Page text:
The premise of Just One Thing, a BBC podcast, is to investigate lifestyle changes that improve health. One idea per episode, covered in 15 minutes. I love that concept, and these are my “what, why and how” notes for each change.
Usual disclaimers apply: more research needed, start slowly, chat with a GP first, individuals have different needs.
Resistance is useful
A few minutes a day of press-ups and squats. No equipment needed, good for the brain, sleep, and heart.
Squats challenge the brain with alternating high and low blood flow. Improving blood supply to the head has positive impacts on neurogenesis or neuroplasticity (it wasn’t clear to me which). Throw in a cognitive task too (a puzzle, reading, a podcast) for an extra boost.
- Squats: 3 to 5 minutes, 3 times a week.
- Press-ups: daily, building up to 40 press-ups.
A little stress to the body is a good, and a burst of cold water is an example of a stress. Good for your immune response, mood, and reducing depression.
Try 30 seconds every morning, building up to 2 minutes or until your breathing returns to normal in the cold water. However, starting with 10 seconds, during a shower, sounds manageable.
This episode has a write-up on the programme website.
Eat sauerkraut, kefir, kombucha, kimchi. Good for immune system, reduced inflammation, and your microbiome can influence your sleep, mood and mental health (psychobiotics).
You can make all the above yourself. And for the yogurt-type drinks, doing it yourself means avoiding those little plastic bottles.
This programme also has a write-up.
A daily walk
Ideally in the morning, within two hours of waking up. The exposure to light helps with mood, and by doing this early it helps your body clock when it comes time to sleep at night. Plus there’s the exercise element for the heart.
A brisk walk is best: a pace where you can still talk. Aim for 30 minutes a day.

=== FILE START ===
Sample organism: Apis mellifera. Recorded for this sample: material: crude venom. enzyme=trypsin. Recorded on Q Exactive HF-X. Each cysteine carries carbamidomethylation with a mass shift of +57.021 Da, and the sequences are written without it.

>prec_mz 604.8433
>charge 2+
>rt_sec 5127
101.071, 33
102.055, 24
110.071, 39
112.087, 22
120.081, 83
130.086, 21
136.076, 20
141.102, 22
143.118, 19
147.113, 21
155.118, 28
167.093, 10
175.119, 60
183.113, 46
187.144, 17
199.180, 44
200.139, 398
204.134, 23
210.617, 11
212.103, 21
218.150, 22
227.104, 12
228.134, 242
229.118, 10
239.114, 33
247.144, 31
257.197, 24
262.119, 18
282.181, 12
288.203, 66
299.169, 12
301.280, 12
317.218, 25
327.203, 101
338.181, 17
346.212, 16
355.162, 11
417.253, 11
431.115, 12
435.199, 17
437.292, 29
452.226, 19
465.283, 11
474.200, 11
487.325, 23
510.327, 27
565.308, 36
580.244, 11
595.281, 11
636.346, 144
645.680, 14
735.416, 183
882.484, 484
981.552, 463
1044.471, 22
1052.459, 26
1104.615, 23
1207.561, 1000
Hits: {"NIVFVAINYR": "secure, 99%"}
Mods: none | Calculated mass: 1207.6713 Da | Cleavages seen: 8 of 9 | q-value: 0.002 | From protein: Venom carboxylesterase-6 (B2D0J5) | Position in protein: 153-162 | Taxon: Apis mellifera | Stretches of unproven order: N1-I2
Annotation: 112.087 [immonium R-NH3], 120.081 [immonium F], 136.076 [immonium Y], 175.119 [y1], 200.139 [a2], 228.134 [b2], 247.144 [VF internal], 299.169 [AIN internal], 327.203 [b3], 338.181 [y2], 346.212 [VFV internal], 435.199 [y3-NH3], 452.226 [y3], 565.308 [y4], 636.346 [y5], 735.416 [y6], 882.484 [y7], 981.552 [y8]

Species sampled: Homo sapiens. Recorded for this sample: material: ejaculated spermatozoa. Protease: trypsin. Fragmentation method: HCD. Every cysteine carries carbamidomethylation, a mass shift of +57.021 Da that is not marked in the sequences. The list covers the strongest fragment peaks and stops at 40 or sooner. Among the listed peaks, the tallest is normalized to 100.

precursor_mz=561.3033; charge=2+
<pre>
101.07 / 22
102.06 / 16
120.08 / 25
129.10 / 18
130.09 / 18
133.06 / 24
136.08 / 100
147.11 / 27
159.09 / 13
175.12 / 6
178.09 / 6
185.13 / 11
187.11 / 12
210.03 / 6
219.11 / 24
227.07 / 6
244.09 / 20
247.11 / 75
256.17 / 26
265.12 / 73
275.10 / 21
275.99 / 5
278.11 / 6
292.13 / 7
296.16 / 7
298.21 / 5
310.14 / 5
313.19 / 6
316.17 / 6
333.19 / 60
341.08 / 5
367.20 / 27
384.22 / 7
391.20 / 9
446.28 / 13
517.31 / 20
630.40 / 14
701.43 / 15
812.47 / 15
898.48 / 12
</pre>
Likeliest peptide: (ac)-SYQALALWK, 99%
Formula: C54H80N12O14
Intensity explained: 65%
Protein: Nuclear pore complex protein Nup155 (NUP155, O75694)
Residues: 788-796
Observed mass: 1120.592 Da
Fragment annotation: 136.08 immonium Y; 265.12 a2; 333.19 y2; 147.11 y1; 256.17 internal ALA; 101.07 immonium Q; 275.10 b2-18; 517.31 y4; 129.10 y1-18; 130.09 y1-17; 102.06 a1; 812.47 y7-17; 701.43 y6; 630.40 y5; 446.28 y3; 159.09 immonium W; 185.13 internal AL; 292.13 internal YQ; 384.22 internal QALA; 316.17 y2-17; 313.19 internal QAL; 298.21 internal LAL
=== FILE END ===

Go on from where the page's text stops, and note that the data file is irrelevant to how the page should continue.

More details on the programme website.
Spend time in nature
In any green spaces: parks, woodland, coast, mountains. This isn’t about exercise. It’s about using your senses, and gaining the long-lasting mental health improvements (reduced anxiety, stress), and immune system improvements (from plant chemicals, phytoncides; beneficial microbes in soil).
So stop and take it all in when out in nature. I can’t track down the exact recommendation, but I think it’s for a couple of hours each week.
Stand on one leg
Balance is a skill that we need to practice from 40s onwards. Without it, we’re more likely to take a fall. Practicing helps, and improves posture and possibly cognition. Poor balance is a marker of general health decline.
Stand on one leg for 30 seconds, then swap to another. If you can do 10 seconds, you’re doing well. Work up to doing this with eyes closed, which is much harder. Try it when you’\re waiting for the kettle to boil, for example.
Take a breath
Taking control of the breathing—slowing it down–means you can control your heart rate, blood pressure, stress, anxiety and improve your decision-making. It’s instant and easy.
The 4-6 technique is breathing in to the count of 4, and breathing out to the count of 6. Despite being so powerful, we generally forget to do it. Especially when under pressure, which is when it’d be of most benefit. Try to remember to do it, for example, when switching tasks.
Learn a new skill
Good for stress reduction, good for your brain. This is regardless of age, and indeed may help keep your memory sharp and stop your thinking speed from slowing as you get older.
Should be something that gets you into flow, and something you enjoy. The examples in the programme included learning a new language or doing something creative.
See also the episode webpage.
Hot baths for better sleep
Hot baths in the evening can improve your sleep. There are other benefits (from small studies) suggesting benefits to blood pressure, arterial stiffness, reduced blood sugar response.
The idea, for sleep, is that when you get out of the bath your body starts cooling. This signals to your body that it’s time to sleep.
Take a hot bath (40 to 42.5 degrees C) around 90 minutes before bedtime. A hot shower can work, but not as effectively.
Count your blessings
Expressing gratitude improves your mood, lowers blood pressure, improve sleep, can help with chronic health conditions. Generally improves your attitude to life. “If you tend to dwell on the dark side of life, this may help”.
Speculation as to why this works includes decreasing stress and negative thoughts, and increasing positive feelings about yourself, your future, and the world.
Every day, or every other day, think about three things you are grateful for. You can start a gratitude journal to note these down, if you like.
The episodes are available from the Just One Thing home page: https://www.bbc.co.uk/programmes/p09by3yy.